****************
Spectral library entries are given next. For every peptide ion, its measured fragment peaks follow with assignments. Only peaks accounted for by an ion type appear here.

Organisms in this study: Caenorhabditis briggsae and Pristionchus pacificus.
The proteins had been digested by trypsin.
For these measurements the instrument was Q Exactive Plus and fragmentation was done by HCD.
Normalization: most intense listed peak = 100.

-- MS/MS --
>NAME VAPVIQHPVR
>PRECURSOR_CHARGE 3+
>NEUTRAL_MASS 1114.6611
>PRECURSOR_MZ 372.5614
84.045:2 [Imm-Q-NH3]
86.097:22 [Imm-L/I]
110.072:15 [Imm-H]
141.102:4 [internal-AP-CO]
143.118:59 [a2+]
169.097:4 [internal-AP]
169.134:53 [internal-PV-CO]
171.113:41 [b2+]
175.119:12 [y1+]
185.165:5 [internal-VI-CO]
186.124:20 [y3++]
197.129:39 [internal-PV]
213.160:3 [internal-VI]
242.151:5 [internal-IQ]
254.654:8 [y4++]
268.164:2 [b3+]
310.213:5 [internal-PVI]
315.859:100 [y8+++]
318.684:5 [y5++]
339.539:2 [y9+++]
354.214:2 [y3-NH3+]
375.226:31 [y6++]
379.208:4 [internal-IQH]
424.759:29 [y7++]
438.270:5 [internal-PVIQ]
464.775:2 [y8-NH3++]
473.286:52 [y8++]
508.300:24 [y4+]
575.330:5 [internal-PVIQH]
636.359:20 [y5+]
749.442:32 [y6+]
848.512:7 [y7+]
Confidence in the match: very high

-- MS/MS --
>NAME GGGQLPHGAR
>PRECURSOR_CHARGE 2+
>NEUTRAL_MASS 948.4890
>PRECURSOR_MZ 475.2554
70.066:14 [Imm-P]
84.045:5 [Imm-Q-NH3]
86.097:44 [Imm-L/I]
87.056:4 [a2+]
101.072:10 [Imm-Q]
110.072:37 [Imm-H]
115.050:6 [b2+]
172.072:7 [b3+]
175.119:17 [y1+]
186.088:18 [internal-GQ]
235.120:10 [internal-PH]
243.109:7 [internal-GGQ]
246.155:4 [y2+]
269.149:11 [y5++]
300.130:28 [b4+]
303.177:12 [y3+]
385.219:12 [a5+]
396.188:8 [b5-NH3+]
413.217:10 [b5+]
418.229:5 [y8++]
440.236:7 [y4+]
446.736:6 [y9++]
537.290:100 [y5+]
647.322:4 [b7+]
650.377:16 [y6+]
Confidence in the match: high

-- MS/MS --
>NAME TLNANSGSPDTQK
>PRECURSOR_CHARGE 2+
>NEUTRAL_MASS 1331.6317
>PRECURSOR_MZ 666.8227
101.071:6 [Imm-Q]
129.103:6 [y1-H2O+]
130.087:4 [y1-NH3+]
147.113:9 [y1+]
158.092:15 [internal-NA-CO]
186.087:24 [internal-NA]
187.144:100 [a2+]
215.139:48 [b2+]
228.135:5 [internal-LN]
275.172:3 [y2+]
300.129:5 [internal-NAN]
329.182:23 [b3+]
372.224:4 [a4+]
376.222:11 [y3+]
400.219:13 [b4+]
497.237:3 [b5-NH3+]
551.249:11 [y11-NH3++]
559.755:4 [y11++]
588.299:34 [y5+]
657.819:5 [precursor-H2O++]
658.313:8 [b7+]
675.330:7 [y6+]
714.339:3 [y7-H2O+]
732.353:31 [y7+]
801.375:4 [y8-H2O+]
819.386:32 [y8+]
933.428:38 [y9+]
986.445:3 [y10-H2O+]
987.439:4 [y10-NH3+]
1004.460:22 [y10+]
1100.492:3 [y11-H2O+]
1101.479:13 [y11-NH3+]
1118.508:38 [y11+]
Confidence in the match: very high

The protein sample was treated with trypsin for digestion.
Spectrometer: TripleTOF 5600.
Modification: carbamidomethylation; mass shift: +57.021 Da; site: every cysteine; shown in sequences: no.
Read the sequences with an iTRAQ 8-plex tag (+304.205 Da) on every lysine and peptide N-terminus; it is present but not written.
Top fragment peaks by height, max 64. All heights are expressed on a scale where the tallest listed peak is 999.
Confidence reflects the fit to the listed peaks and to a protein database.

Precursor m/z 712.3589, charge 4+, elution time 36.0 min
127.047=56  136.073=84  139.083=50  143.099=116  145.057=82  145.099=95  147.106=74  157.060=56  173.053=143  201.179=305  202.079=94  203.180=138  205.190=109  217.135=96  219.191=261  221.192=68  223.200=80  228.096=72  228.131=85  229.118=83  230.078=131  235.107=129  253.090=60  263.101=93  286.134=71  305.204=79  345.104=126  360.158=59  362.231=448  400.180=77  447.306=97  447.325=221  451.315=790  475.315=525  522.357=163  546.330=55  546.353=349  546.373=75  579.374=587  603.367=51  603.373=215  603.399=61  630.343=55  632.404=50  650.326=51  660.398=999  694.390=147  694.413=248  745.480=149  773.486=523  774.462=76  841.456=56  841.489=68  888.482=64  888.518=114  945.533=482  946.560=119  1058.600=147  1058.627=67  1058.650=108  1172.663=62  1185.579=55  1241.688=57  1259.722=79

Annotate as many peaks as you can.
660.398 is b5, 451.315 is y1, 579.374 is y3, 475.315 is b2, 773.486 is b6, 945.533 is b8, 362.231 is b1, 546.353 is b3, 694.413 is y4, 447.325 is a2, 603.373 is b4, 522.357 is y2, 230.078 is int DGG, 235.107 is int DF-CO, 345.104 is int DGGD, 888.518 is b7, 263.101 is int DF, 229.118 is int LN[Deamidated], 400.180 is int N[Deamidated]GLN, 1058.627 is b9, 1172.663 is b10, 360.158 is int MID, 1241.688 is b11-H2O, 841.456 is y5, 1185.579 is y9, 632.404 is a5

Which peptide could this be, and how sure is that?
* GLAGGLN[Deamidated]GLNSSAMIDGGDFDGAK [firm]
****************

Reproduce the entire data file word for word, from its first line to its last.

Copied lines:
Spectral library entries are given next. For every peptide ion, its measured fragment peaks follow with assignments. Only peaks accounted for by an ion type appear here.

Organisms in this study: Caenorhabditis briggsae and Pristionchus pacificus.
The proteins had been digested by trypsin.
For these measurements the instrument was Q Exactive Plus and fragmentation was done by HCD.
Normalization: most intense listed peak = 100.

-- MS/MS --
>NAME VAPVIQHPVR
>PRECURSOR_CHARGE 3+
>NEUTRAL_MASS 1114.6611
>PRECURSOR_MZ 372.5614
84.045:2 [Imm-Q-NH3]
86.097:22 [Imm-L/I]
110.072:15 [Imm-H]
141.102:4 [internal-AP-CO]
143.118:59 [a2+]
169.097:4 [internal-AP]
169.134:53 [internal-PV-CO]
171.113:41 [b2+]
175.119:12 [y1+]
185.165:5 [internal-VI-CO]
186.124:20 [y3++]
197.129:39 [internal-PV]
213.160:3 [internal-VI]
242.151:5 [internal-IQ]
254.654:8 [y4++]
268.164:2 [b3+]
310.213:5 [internal-PVI]
315.859:100 [y8+++]
318.684:5 [y5++]
339.539:2 [y9+++]
354.214:2 [y3-NH3+]
375.226:31 [y6++]
379.208:4 [internal-IQH]
424.759:29 [y7++]
438.270:5 [internal-PVIQ]
464.775:2 [y8-NH3++]
473.286:52 [y8++]
508.300:24 [y4+]
575.330:5 [internal-PVIQH]
636.359:20 [y5+]
749.442:32 [y6+]
848.512:7 [y7+]
Confidence in the match: very high

-- MS/MS --
>NAME GGGQLPHGAR
>PRECURSOR_CHARGE 2+
>NEUTRAL_MASS 948.4890
>PRECURSOR_MZ 475.2554
70.066:14 [Imm-P]
84.045:5 [Imm-Q-NH3]
86.097:44 [Imm-L/I]
87.056:4 [a2+]
101.072:10 [Imm-Q]
110.072:37 [Imm-H]
115.050:6 [b2+]
172.072:7 [b3+]
175.119:17 [y1+]
186.088:18 [internal-GQ]
235.120:10 [internal-PH]
243.109:7 [internal-GGQ]
246.155:4 [y2+]
269.149:11 [y5++]
300.130:28 [b4+]
303.177:12 [y3+]
385.219:12 [a5+]
396.188:8 [b5-NH3+]
413.217:10 [b5+]
418.229:5 [y8++]
440.236:7 [y4+]
446.736:6 [y9++]
537.290:100 [y5+]
647.322:4 [b7+]
650.377:16 [y6+]
Confidence in the match: high

-- MS/MS --
>NAME TLNANSGSPDTQK
>PRECURSOR_CHARGE 2+
>NEUTRAL_MASS 1331.6317
>PRECURSOR_MZ 666.8227
101.071:6 [Imm-Q]
129.103:6 [y1-H2O+]
130.087:4 [y1-NH3+]
147.113:9 [y1+]
158.092:15 [internal-NA-CO]
186.087:24 [internal-NA]
187.144:100 [a2+]
215.139:48 [b2+]
228.135:5 [internal-LN]
275.172:3 [y2+]
300.129:5 [internal-NAN]
329.182:23 [b3+]
372.224:4 [a4+]
376.222:11 [y3+]
400.219:13 [b4+]
497.237:3 [b5-NH3+]
551.249:11 [y11-NH3++]
559.755:4 [y11++]
588.299:34 [y5+]
657.819:5 [precursor-H2O++]
658.313:8 [b7+]
675.330:7 [y6+]
714.339:3 [y7-H2O+]
732.353:31 [y7+]
801.375:4 [y8-H2O+]
819.386:32 [y8+]
933.428:38 [y9+]
986.445:3 [y10-H2O+]
987.439:4 [y10-NH3+]
1004.460:22 [y10+]
1100.492:3 [y11-H2O+]
1101.479:13 [y11-NH3+]
1118.508:38 [y11+]
Confidence in the match: very high

The protein sample was treated with trypsin for digestion.
Spectrometer: TripleTOF 5600.
Modification: carbamidomethylation; mass shift: +57.021 Da; site: every cysteine; shown in sequences: no.
Read the sequences with an iTRAQ 8-plex tag (+304.205 Da) on every lysine and peptide N-terminus; it is present but not written.
Top fragment peaks by height, max 64. All heights are expressed on a scale where the tallest listed peak is 999.
Confidence reflects the fit to the listed peaks and to a protein database.

Precursor m/z 712.3589, charge 4+, elution time 36.0 min
127.047=56  136.073=84  139.083=50  143.099=116  145.057=82  145.099=95  147.106=74  157.060=56  173.053=143  201.179=305  202.079=94  203.180=138  205.190=109  217.135=96  219.191=261  221.192=68  223.200=80  228.096=72  228.131=85  229.118=83  230.078=131  235.107=129  253.090=60  263.101=93  286.134=71  305.204=79  345.104=126  360.158=59  362.231=448  400.180=77  447.306=97  447.325=221  451.315=790  475.315=525  522.357=163  546.330=55  546.353=349  546.373=75  579.374=587  603.367=51  603.373=215  603.399=61  630.343=55  632.404=50  650.326=51  660.398=999  694.390=147  694.413=248  745.480=149  773.486=523  774.462=76  841.456=56  841.489=68  888.482=64  888.518=114  945.533=482  946.560=119  1058.600=147  1058.627=67  1058.650=108  1172.663=62  1185.579=55  1241.688=57  1259.722=79

Annotate as many peaks as you can.
660.398 is b5, 451.315 is y1, 579.374 is y3, 475.315 is b2, 773.486 is b6, 945.533 is b8, 362.231 is b1, 546.353 is b3, 694.413 is y4, 447.325 is a2, 603.373 is b4, 522.357 is y2, 230.078 is int DGG, 235.107 is int DF-CO, 345.104 is int DGGD, 888.518 is b7, 263.101 is int DF, 229.118 is int LN[Deamidated], 400.180 is int N[Deamidated]GLN, 1058.627 is b9, 1172.663 is b10, 360.158 is int MID, 1241.688 is b11-H2O, 841.456 is y5, 1185.579 is y9, 632.404 is a5

Which peptide could this be, and how sure is that?
* GLAGGLN[Deamidated]GLNSSAMIDGGDFDGAK [firm]